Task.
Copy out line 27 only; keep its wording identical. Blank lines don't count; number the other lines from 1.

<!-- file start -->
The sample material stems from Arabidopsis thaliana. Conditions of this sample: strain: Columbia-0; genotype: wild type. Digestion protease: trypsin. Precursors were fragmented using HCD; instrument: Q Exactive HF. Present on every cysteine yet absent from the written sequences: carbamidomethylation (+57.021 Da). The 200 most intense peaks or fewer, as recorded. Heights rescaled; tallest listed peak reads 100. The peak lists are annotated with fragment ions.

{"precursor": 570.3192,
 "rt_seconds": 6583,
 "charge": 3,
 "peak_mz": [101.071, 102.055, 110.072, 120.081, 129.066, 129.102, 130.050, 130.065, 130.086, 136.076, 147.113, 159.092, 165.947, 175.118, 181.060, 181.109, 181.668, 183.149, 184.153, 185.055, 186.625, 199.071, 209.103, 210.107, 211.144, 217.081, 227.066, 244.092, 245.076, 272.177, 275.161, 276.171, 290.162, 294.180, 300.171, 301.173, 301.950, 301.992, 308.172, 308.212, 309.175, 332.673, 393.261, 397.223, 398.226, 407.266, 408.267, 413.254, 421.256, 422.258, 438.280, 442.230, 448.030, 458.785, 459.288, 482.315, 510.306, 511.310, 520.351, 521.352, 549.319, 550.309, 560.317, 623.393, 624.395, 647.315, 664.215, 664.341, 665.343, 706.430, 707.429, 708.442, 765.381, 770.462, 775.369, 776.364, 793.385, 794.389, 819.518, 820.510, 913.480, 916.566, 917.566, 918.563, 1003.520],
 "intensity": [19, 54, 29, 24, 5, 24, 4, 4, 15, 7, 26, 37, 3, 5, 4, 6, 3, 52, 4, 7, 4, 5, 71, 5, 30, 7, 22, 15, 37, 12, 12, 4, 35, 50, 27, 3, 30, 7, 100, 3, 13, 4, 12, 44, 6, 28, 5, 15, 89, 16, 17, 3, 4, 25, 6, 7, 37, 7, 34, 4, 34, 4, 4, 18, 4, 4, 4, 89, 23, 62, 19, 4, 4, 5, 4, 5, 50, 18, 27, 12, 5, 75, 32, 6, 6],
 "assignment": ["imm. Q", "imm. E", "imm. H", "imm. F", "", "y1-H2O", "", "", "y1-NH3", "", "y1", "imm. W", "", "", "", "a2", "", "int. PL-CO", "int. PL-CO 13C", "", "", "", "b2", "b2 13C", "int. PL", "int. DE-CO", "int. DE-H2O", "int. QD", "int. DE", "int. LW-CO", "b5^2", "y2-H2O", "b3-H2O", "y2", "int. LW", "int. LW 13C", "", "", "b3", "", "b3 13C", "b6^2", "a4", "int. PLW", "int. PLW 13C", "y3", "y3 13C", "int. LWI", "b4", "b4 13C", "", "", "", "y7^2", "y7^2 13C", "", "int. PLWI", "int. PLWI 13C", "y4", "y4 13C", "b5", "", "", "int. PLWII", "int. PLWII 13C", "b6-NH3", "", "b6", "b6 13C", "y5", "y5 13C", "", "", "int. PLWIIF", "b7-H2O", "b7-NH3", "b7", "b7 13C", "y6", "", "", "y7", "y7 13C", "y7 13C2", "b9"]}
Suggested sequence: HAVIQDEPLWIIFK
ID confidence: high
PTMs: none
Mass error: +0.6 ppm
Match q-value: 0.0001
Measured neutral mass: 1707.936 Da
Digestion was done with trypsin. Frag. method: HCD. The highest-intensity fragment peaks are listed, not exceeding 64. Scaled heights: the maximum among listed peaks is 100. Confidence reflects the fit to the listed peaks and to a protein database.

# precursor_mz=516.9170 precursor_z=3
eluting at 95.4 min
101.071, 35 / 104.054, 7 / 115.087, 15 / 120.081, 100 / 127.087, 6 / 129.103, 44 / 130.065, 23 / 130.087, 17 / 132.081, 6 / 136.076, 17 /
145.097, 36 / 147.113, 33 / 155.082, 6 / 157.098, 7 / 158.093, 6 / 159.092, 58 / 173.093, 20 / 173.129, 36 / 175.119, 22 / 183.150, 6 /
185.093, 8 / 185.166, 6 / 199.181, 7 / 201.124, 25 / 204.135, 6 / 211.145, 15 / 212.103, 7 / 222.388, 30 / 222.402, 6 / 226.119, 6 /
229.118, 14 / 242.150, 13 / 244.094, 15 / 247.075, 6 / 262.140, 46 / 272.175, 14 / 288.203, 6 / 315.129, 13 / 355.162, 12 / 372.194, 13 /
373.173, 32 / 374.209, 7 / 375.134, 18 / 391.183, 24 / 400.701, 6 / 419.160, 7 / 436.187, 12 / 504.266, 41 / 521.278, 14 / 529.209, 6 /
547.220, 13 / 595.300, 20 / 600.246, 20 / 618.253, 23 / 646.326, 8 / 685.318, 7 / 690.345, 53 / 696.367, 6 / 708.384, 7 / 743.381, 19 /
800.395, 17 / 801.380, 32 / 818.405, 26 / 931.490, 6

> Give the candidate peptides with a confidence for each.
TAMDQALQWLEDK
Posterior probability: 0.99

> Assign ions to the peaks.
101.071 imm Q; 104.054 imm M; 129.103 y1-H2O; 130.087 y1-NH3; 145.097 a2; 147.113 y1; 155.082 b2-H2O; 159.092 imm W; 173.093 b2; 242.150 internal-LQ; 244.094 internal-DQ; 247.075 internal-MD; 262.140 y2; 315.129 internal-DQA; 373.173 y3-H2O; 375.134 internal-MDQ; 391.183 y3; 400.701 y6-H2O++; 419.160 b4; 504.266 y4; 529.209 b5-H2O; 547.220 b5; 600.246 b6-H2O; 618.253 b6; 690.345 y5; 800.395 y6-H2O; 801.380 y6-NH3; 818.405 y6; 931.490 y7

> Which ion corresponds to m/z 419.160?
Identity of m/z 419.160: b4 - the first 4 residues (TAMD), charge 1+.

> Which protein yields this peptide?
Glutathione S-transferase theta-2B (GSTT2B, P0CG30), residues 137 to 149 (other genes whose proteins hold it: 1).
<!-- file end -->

> Assign ions to the peaks.